Residents voice support for forest law changes


Creating a "forest bank" and relaxing restrictions for municipalities under the county forest conservation ordinance are good ideas, Carroll County residents said at a hearing yesterday concerning amendments to the ordinance.

But once the law has been amended, leave it alone for a while so the county staff can enforce it, Westminster Mayor W. Benjamin Brown suggested to the county commissioners.

"I believe at the time you passed it [the county forest conservation ordinance], you said you had a basic understanding and wanted the staff to go out and enforce it," said Mayor Brown, who is running for county commissioner.

"When you vote this time, I think you should end these amendments for a while and let the staff get out there and enforce it without thinking that every time somebody complains, it will be drawn back to the table," he said.

"Some interest groups now lack confidence [in the commissioners] and feel there have been an unusual number of revisions based on developer complaints."

Mr. Brown's comments were met coolly by Martin K. P. Hill, a Manchester developer who vociferously fought the forest conservation ordinance.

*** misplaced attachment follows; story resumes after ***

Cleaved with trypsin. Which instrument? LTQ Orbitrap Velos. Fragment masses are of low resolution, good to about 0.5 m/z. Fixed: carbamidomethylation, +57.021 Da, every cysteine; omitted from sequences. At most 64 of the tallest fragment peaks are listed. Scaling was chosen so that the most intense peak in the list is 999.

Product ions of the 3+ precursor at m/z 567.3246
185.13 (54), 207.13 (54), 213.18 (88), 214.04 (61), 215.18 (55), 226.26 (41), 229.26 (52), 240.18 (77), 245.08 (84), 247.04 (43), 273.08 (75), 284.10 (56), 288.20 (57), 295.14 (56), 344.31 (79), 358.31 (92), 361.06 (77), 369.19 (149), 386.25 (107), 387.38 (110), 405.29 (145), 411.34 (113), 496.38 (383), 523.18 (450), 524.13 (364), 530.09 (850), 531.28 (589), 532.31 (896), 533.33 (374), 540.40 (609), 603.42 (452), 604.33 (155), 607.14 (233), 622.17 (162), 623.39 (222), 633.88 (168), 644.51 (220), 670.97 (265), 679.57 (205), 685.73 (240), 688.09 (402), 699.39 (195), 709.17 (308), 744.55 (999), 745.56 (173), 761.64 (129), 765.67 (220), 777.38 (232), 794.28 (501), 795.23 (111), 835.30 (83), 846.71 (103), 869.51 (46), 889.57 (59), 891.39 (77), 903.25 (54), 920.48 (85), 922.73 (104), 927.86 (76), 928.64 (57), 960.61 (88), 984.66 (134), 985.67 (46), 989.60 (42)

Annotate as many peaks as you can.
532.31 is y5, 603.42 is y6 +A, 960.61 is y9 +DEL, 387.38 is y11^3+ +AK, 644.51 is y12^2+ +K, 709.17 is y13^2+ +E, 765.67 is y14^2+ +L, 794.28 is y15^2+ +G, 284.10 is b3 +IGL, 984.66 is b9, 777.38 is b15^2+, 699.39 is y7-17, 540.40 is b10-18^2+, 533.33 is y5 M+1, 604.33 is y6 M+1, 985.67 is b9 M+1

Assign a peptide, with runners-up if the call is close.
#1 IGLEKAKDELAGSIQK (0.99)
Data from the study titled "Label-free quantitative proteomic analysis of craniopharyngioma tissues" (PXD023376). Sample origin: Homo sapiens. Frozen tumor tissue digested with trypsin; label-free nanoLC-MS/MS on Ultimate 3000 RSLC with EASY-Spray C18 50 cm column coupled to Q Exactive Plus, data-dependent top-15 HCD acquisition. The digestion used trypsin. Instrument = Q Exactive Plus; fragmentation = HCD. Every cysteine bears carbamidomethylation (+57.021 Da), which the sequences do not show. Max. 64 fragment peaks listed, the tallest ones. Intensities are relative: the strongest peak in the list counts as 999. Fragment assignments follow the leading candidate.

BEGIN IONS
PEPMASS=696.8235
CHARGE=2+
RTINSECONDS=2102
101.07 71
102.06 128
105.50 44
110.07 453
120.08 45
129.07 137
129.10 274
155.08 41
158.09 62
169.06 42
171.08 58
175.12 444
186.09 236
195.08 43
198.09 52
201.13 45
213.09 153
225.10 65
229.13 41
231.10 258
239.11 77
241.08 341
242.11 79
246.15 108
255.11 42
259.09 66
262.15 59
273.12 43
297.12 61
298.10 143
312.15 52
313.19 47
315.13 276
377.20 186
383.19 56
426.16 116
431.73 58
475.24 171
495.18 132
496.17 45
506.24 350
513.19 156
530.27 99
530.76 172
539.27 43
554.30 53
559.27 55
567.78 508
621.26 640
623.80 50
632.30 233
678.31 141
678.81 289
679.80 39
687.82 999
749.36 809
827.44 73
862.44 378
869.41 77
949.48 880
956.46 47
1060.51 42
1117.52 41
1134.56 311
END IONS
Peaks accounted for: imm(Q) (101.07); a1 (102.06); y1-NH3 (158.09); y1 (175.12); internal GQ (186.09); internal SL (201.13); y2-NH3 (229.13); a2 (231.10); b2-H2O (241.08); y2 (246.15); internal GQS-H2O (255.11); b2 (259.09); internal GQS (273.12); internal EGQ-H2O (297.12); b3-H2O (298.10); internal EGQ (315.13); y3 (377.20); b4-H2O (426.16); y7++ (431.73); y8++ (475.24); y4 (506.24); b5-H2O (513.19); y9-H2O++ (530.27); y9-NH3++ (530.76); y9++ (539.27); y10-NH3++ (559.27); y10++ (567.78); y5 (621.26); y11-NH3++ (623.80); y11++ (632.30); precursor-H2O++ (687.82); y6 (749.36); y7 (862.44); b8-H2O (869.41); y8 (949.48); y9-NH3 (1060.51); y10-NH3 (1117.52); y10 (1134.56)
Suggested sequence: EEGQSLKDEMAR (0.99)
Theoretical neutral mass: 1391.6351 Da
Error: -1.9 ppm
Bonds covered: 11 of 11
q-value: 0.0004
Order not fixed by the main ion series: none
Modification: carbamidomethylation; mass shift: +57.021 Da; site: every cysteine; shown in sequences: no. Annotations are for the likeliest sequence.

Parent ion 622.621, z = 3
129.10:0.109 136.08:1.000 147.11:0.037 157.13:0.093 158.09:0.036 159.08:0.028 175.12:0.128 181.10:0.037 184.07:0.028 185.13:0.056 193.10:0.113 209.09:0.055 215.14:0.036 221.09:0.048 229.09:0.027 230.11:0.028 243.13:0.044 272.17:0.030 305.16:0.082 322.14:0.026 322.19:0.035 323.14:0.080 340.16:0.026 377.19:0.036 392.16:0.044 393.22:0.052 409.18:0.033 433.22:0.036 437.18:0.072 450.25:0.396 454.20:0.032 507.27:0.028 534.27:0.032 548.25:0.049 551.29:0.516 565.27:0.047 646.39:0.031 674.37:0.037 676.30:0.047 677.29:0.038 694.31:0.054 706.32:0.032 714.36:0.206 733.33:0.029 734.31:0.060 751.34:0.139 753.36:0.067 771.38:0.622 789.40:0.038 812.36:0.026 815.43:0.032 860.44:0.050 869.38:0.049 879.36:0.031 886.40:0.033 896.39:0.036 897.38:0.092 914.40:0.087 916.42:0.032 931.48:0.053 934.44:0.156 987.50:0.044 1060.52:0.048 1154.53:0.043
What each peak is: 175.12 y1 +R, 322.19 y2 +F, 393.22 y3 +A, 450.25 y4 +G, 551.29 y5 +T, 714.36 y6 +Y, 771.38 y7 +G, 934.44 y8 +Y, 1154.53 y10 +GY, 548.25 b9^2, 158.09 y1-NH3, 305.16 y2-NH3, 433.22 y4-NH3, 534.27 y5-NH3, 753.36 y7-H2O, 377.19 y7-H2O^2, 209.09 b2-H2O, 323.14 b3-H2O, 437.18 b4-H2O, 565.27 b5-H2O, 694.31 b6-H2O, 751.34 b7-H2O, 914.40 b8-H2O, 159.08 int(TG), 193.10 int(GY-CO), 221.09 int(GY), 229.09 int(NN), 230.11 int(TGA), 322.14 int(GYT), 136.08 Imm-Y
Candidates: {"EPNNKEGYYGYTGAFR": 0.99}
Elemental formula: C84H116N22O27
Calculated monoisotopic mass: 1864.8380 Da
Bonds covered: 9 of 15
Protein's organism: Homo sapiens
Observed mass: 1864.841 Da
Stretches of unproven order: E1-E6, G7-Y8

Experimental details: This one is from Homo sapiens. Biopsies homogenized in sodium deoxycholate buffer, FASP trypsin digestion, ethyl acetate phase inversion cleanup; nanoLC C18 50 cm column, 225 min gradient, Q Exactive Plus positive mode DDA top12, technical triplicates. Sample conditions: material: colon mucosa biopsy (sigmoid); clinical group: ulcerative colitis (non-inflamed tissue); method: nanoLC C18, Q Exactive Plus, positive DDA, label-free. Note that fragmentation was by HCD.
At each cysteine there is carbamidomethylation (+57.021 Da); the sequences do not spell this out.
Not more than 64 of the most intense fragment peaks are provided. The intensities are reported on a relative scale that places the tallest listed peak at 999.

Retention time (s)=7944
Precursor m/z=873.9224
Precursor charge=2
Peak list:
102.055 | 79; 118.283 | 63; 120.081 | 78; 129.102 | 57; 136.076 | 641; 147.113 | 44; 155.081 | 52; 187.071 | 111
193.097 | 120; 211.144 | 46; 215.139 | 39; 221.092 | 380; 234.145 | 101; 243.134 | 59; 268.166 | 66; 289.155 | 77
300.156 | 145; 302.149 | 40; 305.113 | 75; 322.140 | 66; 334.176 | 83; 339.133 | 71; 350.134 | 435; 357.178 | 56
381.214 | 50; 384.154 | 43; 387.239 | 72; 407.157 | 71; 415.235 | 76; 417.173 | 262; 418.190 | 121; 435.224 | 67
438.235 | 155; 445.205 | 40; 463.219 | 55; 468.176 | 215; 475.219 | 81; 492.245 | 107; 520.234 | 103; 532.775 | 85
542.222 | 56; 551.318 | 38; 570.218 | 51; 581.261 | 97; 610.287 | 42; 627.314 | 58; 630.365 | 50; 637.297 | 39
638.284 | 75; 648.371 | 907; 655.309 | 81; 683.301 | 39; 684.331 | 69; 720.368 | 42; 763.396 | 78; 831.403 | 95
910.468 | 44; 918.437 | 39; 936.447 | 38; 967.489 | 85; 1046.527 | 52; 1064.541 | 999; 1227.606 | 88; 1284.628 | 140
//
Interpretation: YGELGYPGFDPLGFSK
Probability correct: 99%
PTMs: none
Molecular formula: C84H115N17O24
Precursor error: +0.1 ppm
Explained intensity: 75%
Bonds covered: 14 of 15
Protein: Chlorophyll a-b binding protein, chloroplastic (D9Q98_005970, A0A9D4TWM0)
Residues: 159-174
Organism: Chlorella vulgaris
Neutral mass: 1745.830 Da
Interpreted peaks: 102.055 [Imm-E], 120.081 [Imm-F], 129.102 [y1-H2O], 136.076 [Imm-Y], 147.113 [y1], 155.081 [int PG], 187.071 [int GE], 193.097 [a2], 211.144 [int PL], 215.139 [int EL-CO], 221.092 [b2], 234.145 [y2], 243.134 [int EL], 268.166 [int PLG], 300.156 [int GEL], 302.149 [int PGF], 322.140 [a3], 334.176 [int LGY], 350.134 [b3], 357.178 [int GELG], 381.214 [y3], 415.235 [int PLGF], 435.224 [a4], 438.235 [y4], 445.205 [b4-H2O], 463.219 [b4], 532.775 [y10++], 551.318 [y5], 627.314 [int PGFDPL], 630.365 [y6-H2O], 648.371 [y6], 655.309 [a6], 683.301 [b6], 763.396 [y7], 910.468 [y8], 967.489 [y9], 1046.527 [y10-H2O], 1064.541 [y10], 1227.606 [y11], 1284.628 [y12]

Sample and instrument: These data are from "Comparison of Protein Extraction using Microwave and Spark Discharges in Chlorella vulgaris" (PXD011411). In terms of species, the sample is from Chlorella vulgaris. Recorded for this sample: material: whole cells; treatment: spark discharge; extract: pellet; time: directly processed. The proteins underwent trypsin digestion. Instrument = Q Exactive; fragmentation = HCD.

"I think all we're hearing is political rhetoric," Mr. Hill said. "When it was enacted, nobody, including Mr. [Neil] Ridgely [county landscaping and forest conservation program manager], understood the implications of the ordinance.

"Just because it is politically correct, you should not force something wrong down people's throats."

Most citizens at the half-hour hearing said they supported the amendments and said the regulations were now more clear.

The amendments being considered would: allow for a tree bank, so that trees being planted in one part of the county might be used to offset some cut in another area; would give some leeway to municipalities that remove trees; would define some terms; and would allow off-conveyances disturbing less than 15,000 square feet to be exempt from the law's requirements for replacing trees.

But Atlee Edrington, a Finksburg farmer who recently applied for waiver from the commissioners, still maintains that his constitutional rights are being violated by the forest conservation ordinance.

Mr. Edrington, 80, wants to harvest the trees on his 8-acre farm without signing a declaration of intent, which states he will not develop his land for seven years after cutting the trees.

"A farmer down the road from me is harvesting his corn without a declaration of intent," Mr. Edrington said. "Why should I have to sign a declaration of intent to harvest my lumber?"

The declaration of intent is part of the state forest conservation law and must be included in the county's version, said James E. Slater, county environmental services administrator.

Commissioner Donald I. Dell said the record will remain open for further comment for 10 days.

After that, the commissioners will decide whether to adopt the amendments, he said.

Copyright © 2019, The Baltimore Sun, a Baltimore Sun Media Group publication | Place an Ad